12. 12. Older Memory Formats <ul><li>These formats are being phased out </li></ul><ul><ul><li>SmartMedia (SM) </li></ul></ul><ul><ul><li>MultiMediaCard (MMC) </li></ul></ul><ul><li>Mini-CDs, floppy disks </li></ul><ul><li>Compact Flash (CF) </li></ul><ul><ul><li>More devices use CF that any other media type </li></ul></ul><ul><ul><li>High capacity </li></ul></ul>
    13. 13. Newer Memory Formats <ul><li>Memory stick (MS) </li></ul><ul><ul><li>only used by Sony </li></ul></ul><ul><li>xD-Picture Card </li></ul><ul><ul><li>Fujifilm, Olympus </li></ul></ul><ul><ul><li>Projected highest capacity </li></ul></ul><ul><li>Secure Digital (SD) </li></ul><ul><ul><li>Projected highest use </li></ul></ul><ul><ul><li>Broadest support </li></ul></ul>
    14. 14. Alternative Memory Formats <ul><li>CF Mini hard drives </li></ul><ul><ul><li>IBM microdrive </li></ul></ul><ul><ul><li>Up to 1 GB in storage </li></ul></ul><ul><li>Digital camera off-load units </li></ul>
    15. 15. Now For Our Camera Tour…
    16. 16. Finally, Taking Photos…
    17. 17. Before You Start <ul><li>Practice with the camera </li></ul><ul><li>Double-check your camera settings </li></ul><ul><li>Carry extra batteries </li></ul><ul><li>Experiment with flash </li></ul><ul><ul><li>How close to subject? </li></ul></ul><ul><ul><li>Test red-eye settings </li></ul></ul>
    18. 18. Hints On Taking Photos <ul><li>Use a tripod or lean against stationery object </li></ul><ul><li>Conserve batteries </li></ul><ul><ul><li>Limit use of screen viewer </li></ul></ul><ul><ul><li>Is camera turned off when not in use? </li></ul></ul>
    19. 19. Automatic & Forced Flash <ul><li>Automatic </li></ul><ul><ul><li>Fires automatically as required </li></ul></ul><ul><ul><li>Useful for ordinary photography </li></ul></ul><ul><li>Forced Flash </li></ul><ul><ul><li>Photograph backlit scenes </li></ul></ul><ul><ul><li>Use outside in shade </li></ul></ul><ul><ul><li>Color correct fluorescent light </li></ul></ul>
    20. 20. Suppressed & Red-Eye Flash <ul><li>Suppressed Flash </li></ul><ul><ul><li>Indoors where flash is ineffective </li></ul></ul><ul><ul><li>Photos taken through glass </li></ul></ul><ul><li>Red-Eye Reduction </li></ul><ul><ul><li>Pre-flashes so subject’s eyes appear more natural </li></ul></ul><ul><ul><li>Fires automatically as required </li></ul></ul>
    21. 21. Slow-Synchro Flash Types <ul><li>Slow-Synchro </li></ul><ul><ul><li>Slow shutter speed for taking pictures of people at night </li></ul></ul><ul><ul><li>Will show both subject and night time backdrop </li></ul></ul><ul><ul><li>Recommend tripod </li></ul></ul><ul><li>Red-Eye Reduction plus Slow-Synchro </li></ul>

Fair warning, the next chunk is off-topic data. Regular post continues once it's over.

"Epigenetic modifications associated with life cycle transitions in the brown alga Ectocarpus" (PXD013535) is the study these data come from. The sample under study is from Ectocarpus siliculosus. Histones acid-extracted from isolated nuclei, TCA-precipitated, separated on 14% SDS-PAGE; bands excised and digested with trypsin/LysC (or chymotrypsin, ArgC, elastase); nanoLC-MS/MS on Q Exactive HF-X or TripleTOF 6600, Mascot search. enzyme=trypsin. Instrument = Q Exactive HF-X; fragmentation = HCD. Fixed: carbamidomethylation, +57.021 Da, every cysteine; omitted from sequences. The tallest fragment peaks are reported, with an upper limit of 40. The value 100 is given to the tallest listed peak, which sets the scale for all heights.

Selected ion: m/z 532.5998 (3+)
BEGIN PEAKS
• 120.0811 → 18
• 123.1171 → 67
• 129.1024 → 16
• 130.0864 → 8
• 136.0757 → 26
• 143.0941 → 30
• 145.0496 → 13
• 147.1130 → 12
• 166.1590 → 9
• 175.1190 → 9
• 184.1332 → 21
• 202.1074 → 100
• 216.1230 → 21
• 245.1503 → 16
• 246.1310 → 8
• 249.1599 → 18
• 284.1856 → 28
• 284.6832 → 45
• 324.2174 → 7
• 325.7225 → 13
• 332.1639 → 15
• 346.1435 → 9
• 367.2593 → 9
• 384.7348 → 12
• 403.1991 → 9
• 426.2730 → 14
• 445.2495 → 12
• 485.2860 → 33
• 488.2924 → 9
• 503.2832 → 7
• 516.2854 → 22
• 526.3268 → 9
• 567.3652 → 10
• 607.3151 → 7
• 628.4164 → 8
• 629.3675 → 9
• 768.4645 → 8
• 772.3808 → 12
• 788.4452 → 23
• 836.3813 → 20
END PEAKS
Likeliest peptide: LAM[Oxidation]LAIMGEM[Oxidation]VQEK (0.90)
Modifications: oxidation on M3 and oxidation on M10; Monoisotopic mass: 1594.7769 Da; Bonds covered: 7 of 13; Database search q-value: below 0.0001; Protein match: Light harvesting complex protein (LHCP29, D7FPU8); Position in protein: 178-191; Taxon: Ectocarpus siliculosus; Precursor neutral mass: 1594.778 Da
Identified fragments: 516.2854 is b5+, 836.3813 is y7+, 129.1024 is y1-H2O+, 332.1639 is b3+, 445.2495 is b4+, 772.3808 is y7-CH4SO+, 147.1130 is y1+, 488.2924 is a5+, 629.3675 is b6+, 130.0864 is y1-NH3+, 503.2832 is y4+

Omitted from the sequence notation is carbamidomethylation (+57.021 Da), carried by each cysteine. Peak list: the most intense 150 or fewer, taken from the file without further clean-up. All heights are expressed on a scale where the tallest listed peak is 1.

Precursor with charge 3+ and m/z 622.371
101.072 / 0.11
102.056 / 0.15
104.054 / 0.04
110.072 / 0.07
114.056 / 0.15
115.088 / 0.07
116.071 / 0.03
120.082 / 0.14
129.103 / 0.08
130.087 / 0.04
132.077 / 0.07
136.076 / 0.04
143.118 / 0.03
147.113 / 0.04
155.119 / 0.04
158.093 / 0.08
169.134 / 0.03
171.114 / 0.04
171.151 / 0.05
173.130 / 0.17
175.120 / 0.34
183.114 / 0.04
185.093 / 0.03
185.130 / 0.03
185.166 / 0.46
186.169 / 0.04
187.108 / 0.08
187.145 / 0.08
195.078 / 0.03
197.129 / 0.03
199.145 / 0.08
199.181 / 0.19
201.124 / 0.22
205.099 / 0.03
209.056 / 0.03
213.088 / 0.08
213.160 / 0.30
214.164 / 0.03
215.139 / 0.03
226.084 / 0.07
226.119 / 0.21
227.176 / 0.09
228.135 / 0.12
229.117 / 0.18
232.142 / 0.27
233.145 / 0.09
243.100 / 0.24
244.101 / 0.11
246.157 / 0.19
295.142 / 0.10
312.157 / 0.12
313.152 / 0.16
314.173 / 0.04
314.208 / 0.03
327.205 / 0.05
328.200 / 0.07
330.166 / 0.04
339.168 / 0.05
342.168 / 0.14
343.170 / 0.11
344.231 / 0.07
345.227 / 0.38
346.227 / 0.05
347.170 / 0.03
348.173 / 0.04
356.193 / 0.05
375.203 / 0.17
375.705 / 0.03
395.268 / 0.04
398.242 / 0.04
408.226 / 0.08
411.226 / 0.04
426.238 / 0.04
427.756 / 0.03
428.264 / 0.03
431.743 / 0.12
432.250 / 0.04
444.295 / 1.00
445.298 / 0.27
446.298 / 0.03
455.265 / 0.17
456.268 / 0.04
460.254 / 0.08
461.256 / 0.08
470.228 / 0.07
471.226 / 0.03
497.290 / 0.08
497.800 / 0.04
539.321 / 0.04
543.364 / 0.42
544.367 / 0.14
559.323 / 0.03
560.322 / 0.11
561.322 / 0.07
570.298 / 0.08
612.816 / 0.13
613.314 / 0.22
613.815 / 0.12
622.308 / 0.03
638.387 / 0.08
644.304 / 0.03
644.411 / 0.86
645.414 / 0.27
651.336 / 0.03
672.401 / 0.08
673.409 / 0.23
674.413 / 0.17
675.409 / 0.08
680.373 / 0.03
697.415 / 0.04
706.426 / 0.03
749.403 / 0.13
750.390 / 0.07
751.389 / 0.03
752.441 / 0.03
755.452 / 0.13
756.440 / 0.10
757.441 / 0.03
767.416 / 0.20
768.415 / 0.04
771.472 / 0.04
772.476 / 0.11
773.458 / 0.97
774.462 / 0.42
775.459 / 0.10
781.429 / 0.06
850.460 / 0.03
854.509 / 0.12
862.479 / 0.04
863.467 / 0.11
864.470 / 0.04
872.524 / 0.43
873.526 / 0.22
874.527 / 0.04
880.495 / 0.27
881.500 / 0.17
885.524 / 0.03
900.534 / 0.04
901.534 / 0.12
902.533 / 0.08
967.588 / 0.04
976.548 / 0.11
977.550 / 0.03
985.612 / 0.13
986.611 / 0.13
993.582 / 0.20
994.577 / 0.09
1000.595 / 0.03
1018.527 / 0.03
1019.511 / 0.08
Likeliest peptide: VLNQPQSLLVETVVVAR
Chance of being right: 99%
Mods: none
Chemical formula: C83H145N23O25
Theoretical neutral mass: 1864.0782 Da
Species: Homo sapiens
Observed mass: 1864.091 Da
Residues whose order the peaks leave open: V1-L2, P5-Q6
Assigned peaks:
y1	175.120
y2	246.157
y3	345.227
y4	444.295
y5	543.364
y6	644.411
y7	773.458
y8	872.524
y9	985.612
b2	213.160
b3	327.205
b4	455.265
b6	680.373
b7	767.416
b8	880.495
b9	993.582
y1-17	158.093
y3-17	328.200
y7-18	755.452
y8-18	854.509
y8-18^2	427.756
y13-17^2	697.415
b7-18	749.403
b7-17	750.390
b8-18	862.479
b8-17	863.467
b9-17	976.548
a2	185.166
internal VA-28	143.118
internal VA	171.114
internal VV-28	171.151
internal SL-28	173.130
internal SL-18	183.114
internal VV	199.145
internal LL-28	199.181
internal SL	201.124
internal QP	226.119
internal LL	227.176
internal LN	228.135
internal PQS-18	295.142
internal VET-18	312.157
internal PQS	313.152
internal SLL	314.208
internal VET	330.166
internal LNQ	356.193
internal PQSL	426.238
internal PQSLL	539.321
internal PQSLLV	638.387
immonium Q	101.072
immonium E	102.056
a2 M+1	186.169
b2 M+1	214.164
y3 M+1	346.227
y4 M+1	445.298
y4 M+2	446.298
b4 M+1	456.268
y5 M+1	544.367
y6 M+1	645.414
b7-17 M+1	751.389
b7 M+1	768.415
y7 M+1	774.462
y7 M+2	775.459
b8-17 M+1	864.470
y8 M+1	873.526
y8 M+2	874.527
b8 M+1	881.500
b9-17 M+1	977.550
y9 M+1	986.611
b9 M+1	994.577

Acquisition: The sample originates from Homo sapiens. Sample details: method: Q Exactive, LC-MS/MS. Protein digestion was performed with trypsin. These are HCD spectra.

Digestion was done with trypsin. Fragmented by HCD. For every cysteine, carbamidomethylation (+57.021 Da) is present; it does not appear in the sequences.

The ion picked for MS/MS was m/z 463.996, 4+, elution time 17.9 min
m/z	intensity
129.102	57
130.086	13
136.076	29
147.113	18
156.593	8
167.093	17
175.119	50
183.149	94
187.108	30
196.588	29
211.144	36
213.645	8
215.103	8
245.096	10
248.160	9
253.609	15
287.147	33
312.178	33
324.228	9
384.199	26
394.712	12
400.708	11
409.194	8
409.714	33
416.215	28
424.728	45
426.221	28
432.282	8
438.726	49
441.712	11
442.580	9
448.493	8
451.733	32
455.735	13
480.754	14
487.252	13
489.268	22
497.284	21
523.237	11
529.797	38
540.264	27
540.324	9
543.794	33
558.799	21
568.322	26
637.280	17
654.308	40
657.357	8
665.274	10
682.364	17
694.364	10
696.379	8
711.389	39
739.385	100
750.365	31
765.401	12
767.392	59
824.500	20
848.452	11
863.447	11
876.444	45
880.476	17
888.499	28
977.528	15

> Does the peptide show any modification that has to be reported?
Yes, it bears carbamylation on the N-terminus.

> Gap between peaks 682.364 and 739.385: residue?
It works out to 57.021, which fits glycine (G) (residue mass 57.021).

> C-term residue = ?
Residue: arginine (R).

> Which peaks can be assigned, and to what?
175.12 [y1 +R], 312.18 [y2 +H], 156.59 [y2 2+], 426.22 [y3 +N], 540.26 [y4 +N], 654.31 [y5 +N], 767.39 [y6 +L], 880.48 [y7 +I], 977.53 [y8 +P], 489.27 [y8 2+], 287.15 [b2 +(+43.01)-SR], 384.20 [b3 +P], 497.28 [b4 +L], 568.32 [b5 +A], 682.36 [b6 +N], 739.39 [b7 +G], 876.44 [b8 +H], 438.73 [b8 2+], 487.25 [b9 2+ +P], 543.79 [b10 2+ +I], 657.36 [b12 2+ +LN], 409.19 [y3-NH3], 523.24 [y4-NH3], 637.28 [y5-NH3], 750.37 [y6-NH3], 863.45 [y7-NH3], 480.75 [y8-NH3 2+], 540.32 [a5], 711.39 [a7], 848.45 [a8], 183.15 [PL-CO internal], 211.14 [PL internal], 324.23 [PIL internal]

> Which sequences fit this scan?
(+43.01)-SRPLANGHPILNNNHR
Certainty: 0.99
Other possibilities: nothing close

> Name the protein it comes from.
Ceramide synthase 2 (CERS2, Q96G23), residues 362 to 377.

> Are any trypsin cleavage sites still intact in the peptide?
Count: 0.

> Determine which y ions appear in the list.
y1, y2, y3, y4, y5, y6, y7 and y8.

22. 22. Example of Flash Icons Red eye reduction Forced flash Suppressed flash Red eye reduction plus slow synchro Slow synchro
    23. 23. White Balance Control <ul><li>Will attempt to correct the color for given light sources such as: </li></ul><ul><ul><li>Daylight fluorescents </li></ul></ul><ul><ul><li>Warm white fluorescents </li></ul></ul><ul><ul><li>Cool white fluorescents </li></ul></ul><ul><ul><li>Incandescent lights </li></ul></ul><ul><ul><li>Outdoors </li></ul></ul><ul><ul><li>Shade </li></ul></ul>
    24. 24. Delayed Shutter Response <ul><li>Anticipate shutter lag </li></ul><ul><ul><li>Shutter delay varies between cameras </li></ul></ul><ul><li>Ask your subject to hold still! </li></ul><ul><li>Image-writing delay while the camera stores the photo </li></ul><ul><ul><li>Some cameras are able to store images more quickly </li></ul></ul>
    25. 25. Taking Photos of People <ul><li>Avoid red-eye </li></ul><ul><ul><li>Use red-eye flash function </li></ul></ul><ul><ul><li>Ask subject to look away from flash </li></ul></ul><ul><ul><li>Use natural light </li></ul></ul><ul><li>Don’t get too close </li></ul><ul><ul><li>Distortion </li></ul></ul><ul><ul><li>You can crop image later </li></ul></ul>
    26. 26. Flattery Or Kindness? <ul><li>Avoid harsh shadows </li></ul><ul><li>Try different viewpoints </li></ul><ul><li>Use natural light instead of flash </li></ul><ul><li>Red clothing will overpower skin tones </li></ul>
    27. 27. Hold Still! <ul><li>Posing versus natural action </li></ul><ul><li>Take numerous photos of same pose </li></ul><ul><ul><li>Subject may relax </li></ul></ul><ul><ul><li>Pose will look more natural </li></ul></ul><ul><li>Shutter lag makes natural action shots difficult </li></ul>
    28. 28. Connect That Camera…